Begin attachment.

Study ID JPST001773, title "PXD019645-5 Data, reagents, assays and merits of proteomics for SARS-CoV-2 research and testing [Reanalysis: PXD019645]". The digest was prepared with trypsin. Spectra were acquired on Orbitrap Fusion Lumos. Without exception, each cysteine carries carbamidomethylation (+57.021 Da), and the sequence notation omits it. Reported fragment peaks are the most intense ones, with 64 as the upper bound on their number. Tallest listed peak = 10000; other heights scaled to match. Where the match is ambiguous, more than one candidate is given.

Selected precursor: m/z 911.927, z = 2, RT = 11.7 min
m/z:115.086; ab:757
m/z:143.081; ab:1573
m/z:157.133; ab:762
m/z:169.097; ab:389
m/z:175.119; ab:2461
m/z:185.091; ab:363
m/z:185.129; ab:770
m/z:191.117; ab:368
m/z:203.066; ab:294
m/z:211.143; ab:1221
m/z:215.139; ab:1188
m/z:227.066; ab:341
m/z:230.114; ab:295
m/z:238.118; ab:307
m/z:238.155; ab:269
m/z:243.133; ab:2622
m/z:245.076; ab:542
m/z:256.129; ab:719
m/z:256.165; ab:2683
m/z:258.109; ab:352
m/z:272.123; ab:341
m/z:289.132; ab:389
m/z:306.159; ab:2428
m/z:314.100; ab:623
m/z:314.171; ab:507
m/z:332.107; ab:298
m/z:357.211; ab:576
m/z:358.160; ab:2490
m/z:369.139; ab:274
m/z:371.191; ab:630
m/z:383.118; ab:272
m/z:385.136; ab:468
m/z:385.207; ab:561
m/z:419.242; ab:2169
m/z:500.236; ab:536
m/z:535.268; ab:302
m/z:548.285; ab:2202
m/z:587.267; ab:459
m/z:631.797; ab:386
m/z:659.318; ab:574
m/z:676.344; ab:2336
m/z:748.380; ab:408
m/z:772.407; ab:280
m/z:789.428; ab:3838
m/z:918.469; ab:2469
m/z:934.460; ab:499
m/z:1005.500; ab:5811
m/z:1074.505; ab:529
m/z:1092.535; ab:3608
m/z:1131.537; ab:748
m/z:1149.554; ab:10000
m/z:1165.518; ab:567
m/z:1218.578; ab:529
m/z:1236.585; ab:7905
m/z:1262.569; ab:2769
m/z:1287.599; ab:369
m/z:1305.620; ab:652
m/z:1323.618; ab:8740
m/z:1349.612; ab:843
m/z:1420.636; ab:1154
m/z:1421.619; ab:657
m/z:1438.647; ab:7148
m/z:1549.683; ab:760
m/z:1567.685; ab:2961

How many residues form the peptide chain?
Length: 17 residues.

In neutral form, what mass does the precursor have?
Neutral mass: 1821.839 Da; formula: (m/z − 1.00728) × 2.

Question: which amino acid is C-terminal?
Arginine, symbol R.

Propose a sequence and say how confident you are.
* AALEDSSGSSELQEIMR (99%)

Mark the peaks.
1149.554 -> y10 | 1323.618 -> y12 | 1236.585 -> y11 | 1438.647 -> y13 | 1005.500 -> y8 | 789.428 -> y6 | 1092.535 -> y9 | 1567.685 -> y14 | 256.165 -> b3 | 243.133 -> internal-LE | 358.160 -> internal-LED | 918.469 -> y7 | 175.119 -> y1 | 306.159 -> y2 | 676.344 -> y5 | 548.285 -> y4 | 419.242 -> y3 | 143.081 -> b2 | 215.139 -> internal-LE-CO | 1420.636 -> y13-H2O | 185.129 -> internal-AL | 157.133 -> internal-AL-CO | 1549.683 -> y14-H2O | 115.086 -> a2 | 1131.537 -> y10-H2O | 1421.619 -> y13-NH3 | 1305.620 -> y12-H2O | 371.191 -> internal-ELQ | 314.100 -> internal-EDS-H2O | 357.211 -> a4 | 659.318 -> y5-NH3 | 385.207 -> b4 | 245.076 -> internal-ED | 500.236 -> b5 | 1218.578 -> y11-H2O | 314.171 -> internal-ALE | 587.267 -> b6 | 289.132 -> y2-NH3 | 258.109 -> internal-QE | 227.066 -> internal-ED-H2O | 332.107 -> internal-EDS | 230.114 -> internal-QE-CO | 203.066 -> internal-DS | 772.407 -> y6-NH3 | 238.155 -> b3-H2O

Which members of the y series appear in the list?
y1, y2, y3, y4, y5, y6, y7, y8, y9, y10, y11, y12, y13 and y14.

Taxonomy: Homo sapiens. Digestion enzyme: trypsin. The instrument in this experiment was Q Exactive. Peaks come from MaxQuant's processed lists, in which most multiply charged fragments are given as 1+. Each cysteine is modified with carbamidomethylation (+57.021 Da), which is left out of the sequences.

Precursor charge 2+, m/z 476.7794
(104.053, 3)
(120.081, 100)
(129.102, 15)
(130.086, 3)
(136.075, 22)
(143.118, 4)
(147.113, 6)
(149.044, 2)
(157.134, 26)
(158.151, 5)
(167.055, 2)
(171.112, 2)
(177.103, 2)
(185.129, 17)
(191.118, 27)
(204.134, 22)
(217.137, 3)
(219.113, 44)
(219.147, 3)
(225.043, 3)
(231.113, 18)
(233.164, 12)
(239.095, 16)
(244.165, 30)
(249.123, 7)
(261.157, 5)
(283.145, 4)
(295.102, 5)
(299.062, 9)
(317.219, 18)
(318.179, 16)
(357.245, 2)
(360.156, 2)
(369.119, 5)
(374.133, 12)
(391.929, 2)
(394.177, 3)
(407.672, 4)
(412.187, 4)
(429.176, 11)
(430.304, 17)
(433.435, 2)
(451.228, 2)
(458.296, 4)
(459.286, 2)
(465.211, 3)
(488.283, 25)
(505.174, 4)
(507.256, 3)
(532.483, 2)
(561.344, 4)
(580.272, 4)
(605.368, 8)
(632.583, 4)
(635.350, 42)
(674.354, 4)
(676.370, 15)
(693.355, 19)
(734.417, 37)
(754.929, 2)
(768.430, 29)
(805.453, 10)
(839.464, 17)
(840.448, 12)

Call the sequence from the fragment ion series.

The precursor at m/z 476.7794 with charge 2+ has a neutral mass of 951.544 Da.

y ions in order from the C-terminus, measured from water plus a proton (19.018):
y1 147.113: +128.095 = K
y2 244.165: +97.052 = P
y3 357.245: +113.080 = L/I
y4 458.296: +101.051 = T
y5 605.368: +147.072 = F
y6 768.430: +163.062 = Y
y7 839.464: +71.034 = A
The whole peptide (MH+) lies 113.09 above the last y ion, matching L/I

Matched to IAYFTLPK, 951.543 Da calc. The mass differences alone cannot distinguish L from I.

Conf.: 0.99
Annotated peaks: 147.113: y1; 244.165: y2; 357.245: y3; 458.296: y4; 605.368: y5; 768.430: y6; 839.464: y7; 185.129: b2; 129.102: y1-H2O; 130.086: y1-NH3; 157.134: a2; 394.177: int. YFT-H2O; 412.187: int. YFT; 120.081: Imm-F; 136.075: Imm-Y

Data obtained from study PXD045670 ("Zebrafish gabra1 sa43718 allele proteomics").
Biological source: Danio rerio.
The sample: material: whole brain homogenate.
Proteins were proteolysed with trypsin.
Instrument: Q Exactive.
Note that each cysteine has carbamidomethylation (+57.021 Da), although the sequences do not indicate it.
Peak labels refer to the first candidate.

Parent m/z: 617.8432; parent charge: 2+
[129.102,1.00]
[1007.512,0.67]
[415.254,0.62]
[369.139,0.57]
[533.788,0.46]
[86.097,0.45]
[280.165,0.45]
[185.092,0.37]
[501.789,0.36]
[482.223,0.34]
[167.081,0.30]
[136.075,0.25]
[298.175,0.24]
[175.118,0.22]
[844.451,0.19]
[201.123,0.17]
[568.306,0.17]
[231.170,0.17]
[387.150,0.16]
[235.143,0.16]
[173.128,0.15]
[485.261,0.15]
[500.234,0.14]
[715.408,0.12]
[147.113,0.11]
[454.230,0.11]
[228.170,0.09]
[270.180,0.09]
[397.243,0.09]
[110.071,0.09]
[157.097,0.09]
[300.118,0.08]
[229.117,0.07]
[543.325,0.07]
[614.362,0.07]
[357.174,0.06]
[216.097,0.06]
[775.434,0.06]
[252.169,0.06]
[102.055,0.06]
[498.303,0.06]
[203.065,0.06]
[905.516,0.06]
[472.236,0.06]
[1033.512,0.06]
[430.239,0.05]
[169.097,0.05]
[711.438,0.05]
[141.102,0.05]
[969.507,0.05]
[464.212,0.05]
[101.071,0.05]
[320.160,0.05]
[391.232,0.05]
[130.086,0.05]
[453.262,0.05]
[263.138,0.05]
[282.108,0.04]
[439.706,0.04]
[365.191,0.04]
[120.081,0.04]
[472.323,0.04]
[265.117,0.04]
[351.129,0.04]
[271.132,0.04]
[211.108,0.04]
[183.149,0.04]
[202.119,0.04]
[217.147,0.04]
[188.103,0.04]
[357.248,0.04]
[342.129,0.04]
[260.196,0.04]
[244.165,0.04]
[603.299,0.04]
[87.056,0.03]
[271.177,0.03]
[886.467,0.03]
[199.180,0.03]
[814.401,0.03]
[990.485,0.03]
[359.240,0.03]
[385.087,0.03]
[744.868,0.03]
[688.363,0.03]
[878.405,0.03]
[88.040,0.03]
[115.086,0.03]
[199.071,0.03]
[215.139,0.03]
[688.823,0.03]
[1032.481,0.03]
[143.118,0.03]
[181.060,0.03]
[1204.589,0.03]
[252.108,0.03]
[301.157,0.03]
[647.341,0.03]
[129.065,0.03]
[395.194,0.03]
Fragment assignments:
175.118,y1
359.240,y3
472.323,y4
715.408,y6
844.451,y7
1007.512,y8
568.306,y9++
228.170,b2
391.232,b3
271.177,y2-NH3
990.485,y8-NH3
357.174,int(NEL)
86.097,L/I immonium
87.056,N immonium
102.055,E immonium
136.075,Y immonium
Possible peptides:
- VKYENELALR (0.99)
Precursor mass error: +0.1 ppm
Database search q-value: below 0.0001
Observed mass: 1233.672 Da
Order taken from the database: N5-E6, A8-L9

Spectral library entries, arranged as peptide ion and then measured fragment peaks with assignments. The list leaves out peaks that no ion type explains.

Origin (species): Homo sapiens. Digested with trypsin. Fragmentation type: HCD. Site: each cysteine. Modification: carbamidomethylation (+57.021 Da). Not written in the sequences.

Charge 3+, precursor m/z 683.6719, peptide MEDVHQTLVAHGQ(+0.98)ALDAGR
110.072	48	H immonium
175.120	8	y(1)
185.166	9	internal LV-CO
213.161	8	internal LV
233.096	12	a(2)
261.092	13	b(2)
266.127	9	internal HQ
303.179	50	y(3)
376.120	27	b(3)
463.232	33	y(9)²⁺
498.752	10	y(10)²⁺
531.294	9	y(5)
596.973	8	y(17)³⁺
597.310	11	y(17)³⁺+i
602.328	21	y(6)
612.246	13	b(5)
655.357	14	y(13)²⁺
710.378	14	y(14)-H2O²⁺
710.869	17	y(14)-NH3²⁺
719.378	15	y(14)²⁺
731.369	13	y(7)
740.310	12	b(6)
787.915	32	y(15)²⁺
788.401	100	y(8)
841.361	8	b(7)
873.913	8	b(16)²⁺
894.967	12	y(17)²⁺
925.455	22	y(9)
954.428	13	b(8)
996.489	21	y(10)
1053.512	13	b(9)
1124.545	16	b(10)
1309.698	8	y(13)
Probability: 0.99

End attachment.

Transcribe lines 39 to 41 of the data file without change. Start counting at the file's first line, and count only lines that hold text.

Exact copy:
m/z:548.285; ab:2202
m/z:587.267; ab:459
m/z:631.797; ab:386